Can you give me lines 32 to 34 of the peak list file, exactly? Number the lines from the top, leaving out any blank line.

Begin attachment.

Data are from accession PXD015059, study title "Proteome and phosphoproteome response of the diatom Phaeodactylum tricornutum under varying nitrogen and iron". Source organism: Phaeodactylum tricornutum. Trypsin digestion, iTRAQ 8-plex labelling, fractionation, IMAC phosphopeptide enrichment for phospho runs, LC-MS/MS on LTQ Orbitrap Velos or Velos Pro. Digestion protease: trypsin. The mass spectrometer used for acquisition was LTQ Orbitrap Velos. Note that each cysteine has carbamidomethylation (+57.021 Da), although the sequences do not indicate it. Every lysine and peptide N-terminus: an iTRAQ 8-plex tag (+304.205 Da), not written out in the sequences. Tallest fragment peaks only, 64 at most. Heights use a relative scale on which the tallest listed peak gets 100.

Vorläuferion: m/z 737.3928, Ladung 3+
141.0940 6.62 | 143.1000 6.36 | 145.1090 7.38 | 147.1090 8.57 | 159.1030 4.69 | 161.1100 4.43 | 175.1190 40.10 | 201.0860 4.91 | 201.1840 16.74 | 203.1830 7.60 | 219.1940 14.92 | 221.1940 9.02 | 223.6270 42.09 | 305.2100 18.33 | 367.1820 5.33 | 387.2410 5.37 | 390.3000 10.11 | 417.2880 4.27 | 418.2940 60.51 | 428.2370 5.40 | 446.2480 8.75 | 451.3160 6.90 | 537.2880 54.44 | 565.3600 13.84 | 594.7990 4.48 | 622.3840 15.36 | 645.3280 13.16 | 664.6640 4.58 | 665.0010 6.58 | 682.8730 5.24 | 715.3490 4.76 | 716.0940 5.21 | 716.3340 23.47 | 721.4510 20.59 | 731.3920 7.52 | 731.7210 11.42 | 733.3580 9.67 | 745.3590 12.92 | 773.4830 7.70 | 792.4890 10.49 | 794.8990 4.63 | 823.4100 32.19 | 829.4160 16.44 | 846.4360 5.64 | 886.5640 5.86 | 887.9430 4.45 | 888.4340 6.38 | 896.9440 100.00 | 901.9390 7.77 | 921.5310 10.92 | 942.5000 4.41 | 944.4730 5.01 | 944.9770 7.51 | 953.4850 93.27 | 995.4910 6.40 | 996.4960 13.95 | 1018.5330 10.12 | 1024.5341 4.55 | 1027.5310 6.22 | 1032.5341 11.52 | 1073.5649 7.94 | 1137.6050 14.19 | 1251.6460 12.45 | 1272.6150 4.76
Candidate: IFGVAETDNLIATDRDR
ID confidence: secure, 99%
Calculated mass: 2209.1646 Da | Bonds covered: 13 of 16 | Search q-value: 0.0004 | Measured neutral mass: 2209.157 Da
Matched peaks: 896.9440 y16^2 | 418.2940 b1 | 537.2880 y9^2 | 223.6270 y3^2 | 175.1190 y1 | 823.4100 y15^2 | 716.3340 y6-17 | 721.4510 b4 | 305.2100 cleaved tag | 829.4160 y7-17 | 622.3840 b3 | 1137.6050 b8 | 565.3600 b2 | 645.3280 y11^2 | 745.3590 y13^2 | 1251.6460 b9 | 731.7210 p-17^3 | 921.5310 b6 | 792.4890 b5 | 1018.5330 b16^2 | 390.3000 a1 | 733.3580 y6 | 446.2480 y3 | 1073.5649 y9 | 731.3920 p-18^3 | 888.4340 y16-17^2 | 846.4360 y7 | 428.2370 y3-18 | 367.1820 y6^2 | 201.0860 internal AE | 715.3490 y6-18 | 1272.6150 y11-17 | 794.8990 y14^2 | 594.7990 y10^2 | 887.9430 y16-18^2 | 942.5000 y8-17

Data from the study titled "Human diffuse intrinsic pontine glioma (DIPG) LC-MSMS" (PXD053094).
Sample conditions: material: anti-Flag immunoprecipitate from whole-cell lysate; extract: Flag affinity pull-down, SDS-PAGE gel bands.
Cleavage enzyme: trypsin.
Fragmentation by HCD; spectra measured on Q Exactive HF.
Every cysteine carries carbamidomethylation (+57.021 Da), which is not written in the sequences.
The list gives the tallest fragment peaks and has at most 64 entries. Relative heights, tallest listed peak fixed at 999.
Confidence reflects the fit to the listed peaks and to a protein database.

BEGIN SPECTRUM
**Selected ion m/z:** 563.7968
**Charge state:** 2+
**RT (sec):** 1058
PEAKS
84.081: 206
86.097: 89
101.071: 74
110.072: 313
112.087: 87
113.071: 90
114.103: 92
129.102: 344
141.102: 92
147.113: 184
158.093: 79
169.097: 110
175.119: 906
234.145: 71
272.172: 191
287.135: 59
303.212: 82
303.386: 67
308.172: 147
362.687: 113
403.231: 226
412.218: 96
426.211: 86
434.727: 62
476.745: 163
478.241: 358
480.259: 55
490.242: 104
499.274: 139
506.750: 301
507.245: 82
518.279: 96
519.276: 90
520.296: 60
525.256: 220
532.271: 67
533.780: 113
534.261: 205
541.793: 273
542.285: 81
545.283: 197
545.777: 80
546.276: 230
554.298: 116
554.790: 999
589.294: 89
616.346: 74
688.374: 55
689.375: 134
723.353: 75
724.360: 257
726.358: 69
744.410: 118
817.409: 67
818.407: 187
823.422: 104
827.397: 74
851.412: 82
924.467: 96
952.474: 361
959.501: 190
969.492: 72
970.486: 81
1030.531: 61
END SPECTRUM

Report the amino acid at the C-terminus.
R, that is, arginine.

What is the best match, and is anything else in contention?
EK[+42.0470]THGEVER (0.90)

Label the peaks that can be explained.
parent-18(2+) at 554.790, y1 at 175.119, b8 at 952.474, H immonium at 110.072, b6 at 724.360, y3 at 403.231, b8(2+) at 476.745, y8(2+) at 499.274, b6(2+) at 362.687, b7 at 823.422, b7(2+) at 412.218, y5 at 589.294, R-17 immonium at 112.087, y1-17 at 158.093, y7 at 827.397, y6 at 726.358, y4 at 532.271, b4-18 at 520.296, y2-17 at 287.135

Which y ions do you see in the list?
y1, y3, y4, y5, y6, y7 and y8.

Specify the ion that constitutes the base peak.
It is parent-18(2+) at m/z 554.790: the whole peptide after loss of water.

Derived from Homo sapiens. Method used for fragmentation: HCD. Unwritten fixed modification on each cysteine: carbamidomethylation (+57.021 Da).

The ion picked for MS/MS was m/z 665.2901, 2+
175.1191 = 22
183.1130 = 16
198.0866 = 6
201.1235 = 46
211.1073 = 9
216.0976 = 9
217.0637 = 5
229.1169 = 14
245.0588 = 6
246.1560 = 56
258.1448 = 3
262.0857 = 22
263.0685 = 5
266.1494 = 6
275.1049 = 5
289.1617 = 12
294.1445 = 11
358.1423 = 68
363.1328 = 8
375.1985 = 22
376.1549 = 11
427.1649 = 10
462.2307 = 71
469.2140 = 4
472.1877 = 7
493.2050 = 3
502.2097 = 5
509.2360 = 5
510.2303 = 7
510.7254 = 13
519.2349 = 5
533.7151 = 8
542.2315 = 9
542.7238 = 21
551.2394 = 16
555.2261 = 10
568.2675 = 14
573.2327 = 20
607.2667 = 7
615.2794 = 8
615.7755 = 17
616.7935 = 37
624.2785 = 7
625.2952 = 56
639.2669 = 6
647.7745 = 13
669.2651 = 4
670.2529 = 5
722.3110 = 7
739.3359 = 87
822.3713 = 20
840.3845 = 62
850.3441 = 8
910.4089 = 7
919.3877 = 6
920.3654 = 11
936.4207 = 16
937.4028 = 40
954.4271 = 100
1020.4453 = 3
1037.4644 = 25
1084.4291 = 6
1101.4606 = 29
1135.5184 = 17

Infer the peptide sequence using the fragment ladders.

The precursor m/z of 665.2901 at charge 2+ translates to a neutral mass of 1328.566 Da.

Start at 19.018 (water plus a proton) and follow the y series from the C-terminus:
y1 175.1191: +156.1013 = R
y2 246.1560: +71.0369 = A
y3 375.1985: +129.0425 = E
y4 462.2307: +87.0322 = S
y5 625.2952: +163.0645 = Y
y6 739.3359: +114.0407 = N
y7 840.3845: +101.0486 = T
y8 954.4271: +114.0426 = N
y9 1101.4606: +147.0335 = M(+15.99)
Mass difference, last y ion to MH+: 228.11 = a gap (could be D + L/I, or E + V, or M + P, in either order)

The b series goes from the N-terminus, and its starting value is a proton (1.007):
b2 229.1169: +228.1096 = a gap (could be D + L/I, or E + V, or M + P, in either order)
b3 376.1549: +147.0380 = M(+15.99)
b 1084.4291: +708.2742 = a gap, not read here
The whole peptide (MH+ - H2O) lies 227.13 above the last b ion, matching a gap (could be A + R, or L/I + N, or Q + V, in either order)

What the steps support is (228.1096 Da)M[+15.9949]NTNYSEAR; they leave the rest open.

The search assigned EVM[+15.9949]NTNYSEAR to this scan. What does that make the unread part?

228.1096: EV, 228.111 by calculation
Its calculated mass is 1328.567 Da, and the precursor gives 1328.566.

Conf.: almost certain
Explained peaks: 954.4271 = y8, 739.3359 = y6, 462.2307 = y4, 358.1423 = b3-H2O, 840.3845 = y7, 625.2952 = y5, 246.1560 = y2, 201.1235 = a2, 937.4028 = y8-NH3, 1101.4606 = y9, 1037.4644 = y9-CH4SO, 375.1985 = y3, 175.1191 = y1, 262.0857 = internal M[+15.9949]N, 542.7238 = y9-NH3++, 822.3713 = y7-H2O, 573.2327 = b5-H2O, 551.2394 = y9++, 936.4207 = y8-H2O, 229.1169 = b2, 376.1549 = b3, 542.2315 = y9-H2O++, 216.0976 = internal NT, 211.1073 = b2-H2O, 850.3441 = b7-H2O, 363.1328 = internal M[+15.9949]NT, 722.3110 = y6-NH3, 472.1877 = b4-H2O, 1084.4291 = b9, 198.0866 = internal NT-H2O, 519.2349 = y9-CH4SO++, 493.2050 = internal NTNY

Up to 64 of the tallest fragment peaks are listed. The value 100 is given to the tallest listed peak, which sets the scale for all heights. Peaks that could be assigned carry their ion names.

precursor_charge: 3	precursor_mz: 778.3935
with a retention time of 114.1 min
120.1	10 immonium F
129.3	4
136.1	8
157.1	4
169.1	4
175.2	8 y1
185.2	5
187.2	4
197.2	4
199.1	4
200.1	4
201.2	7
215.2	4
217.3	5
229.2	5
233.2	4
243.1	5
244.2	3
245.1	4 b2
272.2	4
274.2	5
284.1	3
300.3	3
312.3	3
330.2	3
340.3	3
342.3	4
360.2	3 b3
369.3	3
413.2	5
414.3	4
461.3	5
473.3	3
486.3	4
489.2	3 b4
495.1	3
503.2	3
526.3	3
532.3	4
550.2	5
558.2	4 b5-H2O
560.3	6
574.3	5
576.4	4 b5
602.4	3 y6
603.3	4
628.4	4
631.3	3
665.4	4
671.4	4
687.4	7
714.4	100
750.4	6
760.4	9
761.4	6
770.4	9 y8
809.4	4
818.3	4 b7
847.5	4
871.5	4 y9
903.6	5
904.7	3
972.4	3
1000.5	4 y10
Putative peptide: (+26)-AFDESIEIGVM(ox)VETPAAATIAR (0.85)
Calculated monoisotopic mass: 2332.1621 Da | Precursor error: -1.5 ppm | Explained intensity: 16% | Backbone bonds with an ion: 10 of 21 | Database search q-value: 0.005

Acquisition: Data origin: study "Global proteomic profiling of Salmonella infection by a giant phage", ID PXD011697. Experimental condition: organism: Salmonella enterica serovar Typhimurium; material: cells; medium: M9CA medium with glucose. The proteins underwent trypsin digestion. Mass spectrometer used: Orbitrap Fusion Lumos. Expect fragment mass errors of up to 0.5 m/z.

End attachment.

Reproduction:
175.119: 906
234.145: 71
272.172: 191